In the last few days Washington experienced what could only be called Hillary Week, as the decision of the former first lady to give her first public speeches since stepping down as secretary of state sent the chattering classes into ecstasy. With 2016 fever already in full bloom only a few months after President Obama’s re-election, the anticipation that Clinton will be the next Democratic standard bearer is intense. While it would be madness for any presidential contender to declare their intentions three years in advance of the race, the presence of a claque of organized cheerleaders bearing printed signs declaring that they were “Ready for Hillary” at her first appearance this week removed much doubt that the formidable Clinton campaign machine was already starting to rev itself up.
However, the assumption that Clinton is the inevitable Democratic nominee is getting some pushback. At the Washington Free Beacon, Matthew Continetti has written a column detailing all the reasons why the notion that Hillary is a can’t-miss candidate may be far overstating her strength, and much of it is both smart and persuasive. As he rightly notes, eight years ago pundits were making the same assumptions about Clinton and the 2008 presidential election which, as we all know, turned out to be somebody else’s historic election.
But while I agree with Continetti that Clinton is not a shoo-in to be the next president, I don’t share his skepticism about her chances of winning her party’s nomination. The Democratic Party has become, as Seth wrote last week, a highly disciplined operation with little of the organized anarchy that once characterized it. The reason why many people are speaking of a Clinton candidacy clearing the field of potential challengers is because that is exactly the governing dynamic of Democrats in the age of Obama. If she runs, the odds of a formidable challenger emerging are minimal.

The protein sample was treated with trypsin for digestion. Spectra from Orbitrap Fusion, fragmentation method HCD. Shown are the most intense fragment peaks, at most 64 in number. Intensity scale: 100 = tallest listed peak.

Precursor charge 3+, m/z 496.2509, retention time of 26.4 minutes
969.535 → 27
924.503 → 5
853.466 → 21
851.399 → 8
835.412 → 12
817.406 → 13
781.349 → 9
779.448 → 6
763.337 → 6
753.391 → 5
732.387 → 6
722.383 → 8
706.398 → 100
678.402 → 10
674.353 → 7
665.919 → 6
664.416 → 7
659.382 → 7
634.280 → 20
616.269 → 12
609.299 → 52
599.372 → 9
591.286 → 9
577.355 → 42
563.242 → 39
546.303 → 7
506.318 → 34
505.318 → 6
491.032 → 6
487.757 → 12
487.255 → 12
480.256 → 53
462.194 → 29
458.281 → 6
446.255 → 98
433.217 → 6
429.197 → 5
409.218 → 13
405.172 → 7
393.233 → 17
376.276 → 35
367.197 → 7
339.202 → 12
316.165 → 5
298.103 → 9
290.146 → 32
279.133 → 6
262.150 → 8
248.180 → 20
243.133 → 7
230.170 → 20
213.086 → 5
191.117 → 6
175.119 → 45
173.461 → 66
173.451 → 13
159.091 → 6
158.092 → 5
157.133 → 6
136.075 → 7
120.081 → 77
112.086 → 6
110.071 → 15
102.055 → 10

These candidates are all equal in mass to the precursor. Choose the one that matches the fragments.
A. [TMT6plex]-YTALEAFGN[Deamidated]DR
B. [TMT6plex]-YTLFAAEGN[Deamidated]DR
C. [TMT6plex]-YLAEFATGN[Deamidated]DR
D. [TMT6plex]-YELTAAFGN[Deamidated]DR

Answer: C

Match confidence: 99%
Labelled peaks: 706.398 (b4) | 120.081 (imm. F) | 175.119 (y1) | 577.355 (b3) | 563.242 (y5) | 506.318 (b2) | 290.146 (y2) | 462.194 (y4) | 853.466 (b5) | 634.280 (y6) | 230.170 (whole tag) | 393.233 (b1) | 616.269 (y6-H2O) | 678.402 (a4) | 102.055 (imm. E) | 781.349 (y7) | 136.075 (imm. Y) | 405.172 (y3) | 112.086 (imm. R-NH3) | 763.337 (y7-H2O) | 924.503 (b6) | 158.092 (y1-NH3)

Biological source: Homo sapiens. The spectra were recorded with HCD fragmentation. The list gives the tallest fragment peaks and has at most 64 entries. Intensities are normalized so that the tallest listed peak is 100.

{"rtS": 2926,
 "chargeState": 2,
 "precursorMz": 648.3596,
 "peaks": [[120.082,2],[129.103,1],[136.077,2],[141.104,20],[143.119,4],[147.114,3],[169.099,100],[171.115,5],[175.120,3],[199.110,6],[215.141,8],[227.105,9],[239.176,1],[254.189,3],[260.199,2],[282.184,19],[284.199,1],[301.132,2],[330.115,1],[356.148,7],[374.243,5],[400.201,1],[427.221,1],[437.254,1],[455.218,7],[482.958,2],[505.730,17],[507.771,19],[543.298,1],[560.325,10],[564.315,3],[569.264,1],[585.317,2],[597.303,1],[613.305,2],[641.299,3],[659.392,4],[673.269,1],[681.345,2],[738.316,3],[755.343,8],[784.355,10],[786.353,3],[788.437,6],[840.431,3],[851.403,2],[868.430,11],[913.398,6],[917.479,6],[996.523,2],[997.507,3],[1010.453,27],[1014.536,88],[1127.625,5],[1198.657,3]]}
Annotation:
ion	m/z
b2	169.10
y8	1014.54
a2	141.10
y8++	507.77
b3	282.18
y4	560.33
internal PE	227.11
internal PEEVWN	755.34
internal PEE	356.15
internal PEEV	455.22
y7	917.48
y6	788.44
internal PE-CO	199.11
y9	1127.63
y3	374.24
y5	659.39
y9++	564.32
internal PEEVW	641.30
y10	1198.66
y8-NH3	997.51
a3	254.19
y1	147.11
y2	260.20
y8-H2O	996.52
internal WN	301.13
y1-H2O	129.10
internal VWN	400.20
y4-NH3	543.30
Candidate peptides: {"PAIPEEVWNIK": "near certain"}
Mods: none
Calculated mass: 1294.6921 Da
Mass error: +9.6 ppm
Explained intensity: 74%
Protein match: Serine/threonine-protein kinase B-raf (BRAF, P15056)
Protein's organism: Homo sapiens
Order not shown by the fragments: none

In response, Continetti and other Hillary skeptics remind us of what happened the last time Clinton was the inevitable nominee. She turned out to be, as he rightly notes, a “paper tiger” who was soundly beaten by a better candidate and campaign as the Democrats became the wholly owned subsidiary of Barack Obama rather than the property of Bill and Hillary. Continetti says if it happened once, it can happen again. My response is that while anything is possible, a repeat of 2008 is highly unlikely.
The first reason is that there doesn’t appear to be anyone remotely like Obama waiting in the wings to challenge Clinton.
Once Clinton lost the nomination in 2008 it became fashionable to label her campaign a flop, but that’s more than a bit unfair to her supporters. Clinton’s campaign failed in some important respects. It took the caucuses for granted and allowed Obama to swipe some states through better organization. But it is often forgotten that Clinton actually won more primaries and more votes than Obama. Finishing second in what turned out to be a two-person race after pretenders like Chris Dodd and Joe Biden dropped out is no great honor. But Clinton really was a strong candidate. The result was probably a foregone conclusion after February, but even with the growing sense of Obama’s inevitability, Clinton continued to win important states like Pennsylvania.
The only reason why Clinton was denied the nomination was because she ran into the Obama phenomenon, a factor that many Republicans were still underestimating as recently as last fall’s election. Absent his historic candidacy and enormous personal appeal, there is no way that Clinton would have been denied. The 2012 election, where not even a marginal Democrat dared challenge Obama from the left in the primaries, has set a pattern which could well be repeated.